Optical-based sensors have a number of advantages over electrical sensors. Fiber optics are insensitive to and do not produce electromagnetic interference (EMI), and they suffer virtually no signal degradation even over vary long (100′s of meters) cable lengths. They can be used at higher temperatures than many conventional electrical sensors, and are safe for use with combustible materials and in HERO (Hazards of Electromagnetic Radiation to Ordnance) applications.
Principle of Operation
RealShear™ sensors are direct measurement force sensors employing a floating element that is brought in contact with the flow and a mechanical cantilever system which bends in response to shear stress applied to the sensor’s surface. This bending is detected by two optical strain gauges called Fiber Bragg Gratings (FBGs), attached to either side of the cantilever beam. Bending causes strain in the FBGs which shifts their optical resonance frequencies.
Micro-Optical strain gages
Fiber Bragg Gratings are resonant periodic structures inside optical fiber in which the index of refraction varies along the fiber. Like other optical resonators, light of a particular wavelength is reflected from the grating while light of other wavelengths passes through forming a characteristic absorption or reflection spectrum. The FBG is attached to the side of the cantilever and experiences longitudinal strain (or stress) when the cantilever is deflected, which alters the spatial structure of the grating causing a change in the wavelength of light that is reflected from it. By illuminating the fiber with light and detecting the reflected spectrum, the shift in the optical resonance wavelength, Δλ, can be measured and related to strain of the FBG. Therefore, shear force on the floating element can be measured by tracking the shift in the resonant wavelength. This optical detection of the force applied to the cantilever allows for small footprint of the sensor, provides high sensitivity combined with ruggedness, durability and insensitivity to electromagnetic noise.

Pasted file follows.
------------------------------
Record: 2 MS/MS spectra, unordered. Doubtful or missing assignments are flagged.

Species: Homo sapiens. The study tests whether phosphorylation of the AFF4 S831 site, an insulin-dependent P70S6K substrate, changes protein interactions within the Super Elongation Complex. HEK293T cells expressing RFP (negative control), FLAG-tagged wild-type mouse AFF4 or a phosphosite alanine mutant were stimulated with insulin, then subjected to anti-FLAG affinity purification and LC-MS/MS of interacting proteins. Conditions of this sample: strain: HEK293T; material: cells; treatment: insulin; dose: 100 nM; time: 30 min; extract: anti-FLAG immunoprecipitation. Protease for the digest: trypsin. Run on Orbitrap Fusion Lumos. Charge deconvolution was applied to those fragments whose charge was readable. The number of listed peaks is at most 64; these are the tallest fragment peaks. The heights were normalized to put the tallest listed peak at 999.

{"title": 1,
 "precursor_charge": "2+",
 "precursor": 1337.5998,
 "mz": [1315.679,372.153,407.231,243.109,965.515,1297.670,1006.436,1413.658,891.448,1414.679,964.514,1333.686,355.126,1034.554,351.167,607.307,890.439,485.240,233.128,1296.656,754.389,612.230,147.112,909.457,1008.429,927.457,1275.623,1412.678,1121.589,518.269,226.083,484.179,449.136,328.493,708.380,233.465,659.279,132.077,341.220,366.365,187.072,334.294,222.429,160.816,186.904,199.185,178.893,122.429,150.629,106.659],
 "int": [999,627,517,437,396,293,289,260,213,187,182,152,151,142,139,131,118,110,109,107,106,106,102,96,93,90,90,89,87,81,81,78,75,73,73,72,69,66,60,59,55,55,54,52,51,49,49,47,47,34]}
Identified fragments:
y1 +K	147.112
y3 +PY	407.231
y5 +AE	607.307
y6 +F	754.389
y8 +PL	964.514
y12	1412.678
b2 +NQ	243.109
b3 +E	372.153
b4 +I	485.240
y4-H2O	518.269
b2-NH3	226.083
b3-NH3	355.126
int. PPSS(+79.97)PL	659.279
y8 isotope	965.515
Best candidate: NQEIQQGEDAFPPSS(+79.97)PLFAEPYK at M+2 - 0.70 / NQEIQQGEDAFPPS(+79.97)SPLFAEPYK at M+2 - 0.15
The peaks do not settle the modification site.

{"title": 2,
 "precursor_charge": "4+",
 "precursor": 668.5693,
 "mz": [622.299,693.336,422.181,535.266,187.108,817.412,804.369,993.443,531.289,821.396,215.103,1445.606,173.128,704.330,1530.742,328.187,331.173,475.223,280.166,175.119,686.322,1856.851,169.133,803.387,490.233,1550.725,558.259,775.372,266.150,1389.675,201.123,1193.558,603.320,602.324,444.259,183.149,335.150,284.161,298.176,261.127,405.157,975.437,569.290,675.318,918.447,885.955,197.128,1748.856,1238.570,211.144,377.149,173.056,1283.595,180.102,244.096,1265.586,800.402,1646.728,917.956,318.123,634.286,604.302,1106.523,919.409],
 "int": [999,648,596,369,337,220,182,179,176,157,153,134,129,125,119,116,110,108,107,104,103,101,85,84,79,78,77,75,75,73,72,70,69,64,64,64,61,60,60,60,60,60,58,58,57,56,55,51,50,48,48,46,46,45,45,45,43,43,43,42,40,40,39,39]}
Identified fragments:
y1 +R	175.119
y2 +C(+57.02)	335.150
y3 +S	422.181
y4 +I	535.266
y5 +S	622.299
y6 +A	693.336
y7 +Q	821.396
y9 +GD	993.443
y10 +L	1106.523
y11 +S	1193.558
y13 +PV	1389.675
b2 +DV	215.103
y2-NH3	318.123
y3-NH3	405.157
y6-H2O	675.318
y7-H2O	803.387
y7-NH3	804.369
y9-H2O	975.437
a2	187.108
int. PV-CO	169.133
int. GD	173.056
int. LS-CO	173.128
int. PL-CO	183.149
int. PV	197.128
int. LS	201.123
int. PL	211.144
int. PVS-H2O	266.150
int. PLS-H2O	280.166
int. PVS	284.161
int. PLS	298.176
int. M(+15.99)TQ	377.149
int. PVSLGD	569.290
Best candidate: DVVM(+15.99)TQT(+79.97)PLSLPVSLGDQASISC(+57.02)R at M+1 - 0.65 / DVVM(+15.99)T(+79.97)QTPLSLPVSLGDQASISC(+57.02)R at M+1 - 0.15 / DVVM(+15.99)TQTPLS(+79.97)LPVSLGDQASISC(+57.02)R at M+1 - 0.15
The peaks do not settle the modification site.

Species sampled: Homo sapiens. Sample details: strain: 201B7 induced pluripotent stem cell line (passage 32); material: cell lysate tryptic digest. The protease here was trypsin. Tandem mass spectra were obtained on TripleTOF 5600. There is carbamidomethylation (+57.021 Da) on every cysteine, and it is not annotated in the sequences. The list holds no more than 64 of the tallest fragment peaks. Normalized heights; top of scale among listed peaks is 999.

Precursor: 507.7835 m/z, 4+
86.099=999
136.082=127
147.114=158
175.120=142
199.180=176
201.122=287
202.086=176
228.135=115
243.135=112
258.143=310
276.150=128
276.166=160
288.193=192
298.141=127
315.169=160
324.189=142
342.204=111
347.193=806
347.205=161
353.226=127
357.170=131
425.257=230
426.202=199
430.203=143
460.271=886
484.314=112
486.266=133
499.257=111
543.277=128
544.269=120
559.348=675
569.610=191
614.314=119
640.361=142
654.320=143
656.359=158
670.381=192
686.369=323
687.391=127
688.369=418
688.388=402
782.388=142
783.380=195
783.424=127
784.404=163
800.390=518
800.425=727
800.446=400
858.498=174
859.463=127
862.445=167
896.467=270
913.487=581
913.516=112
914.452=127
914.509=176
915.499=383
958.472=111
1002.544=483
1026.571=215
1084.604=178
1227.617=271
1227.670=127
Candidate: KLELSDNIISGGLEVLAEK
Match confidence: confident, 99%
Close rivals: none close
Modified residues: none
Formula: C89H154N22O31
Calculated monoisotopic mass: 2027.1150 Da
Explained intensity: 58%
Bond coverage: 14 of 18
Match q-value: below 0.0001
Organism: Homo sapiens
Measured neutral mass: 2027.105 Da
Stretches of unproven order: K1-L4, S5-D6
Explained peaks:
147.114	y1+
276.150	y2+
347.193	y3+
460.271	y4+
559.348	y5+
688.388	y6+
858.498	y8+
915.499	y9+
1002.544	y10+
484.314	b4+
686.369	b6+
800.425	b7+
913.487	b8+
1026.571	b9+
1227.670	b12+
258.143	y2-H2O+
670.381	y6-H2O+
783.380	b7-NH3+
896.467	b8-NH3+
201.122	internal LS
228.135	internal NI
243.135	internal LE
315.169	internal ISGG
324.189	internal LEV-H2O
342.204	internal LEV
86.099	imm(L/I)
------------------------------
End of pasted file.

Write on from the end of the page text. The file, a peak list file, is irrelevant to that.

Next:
Temperature compensation and temperature measurement
Two micro-resonators are housed inside the sensor so that temperature effect can be compensated for. Strain shifts FBG spectrum, but so does temperature. To get information about strain independently from temperature, and measure temperature independently from strain, two FBGs are attached to opposite sides of the cantilever. The differential signal (shift of FBG 1 spectrum less shift of FBG 2 spectrum) is independent from temperature, while the average signal (shift of FBG 1 spectrum plus shift
Strain shifts FBG spectrum, but so does temperature. To get information about strain independently from temperature, and measure temperature independently from strain, two FBGs are attached to opposite sides of the cantilever. The differential signal (shift of FBG 1 spectrum less shift of FBG 2 spectrum) is independent from temperature, while the average signal (shift of FBG 1 spectrum plus shift of FBG 2 spectrum) is independent from the strain:
Spectrum shift measurement and wall shear stress computation
Spectrum shift Δλ is measured using an optical circuit that is a part of the controller. Wall shear stress is found from τw = GΔλ , where G is the calibration coefficient. Sensors are calibrated by applying a varying mechanical force F to the tip of the cantilever and measuring Δλ: while shear stress is calculated from the known applied force as τw = F/A (A is the area of floating element).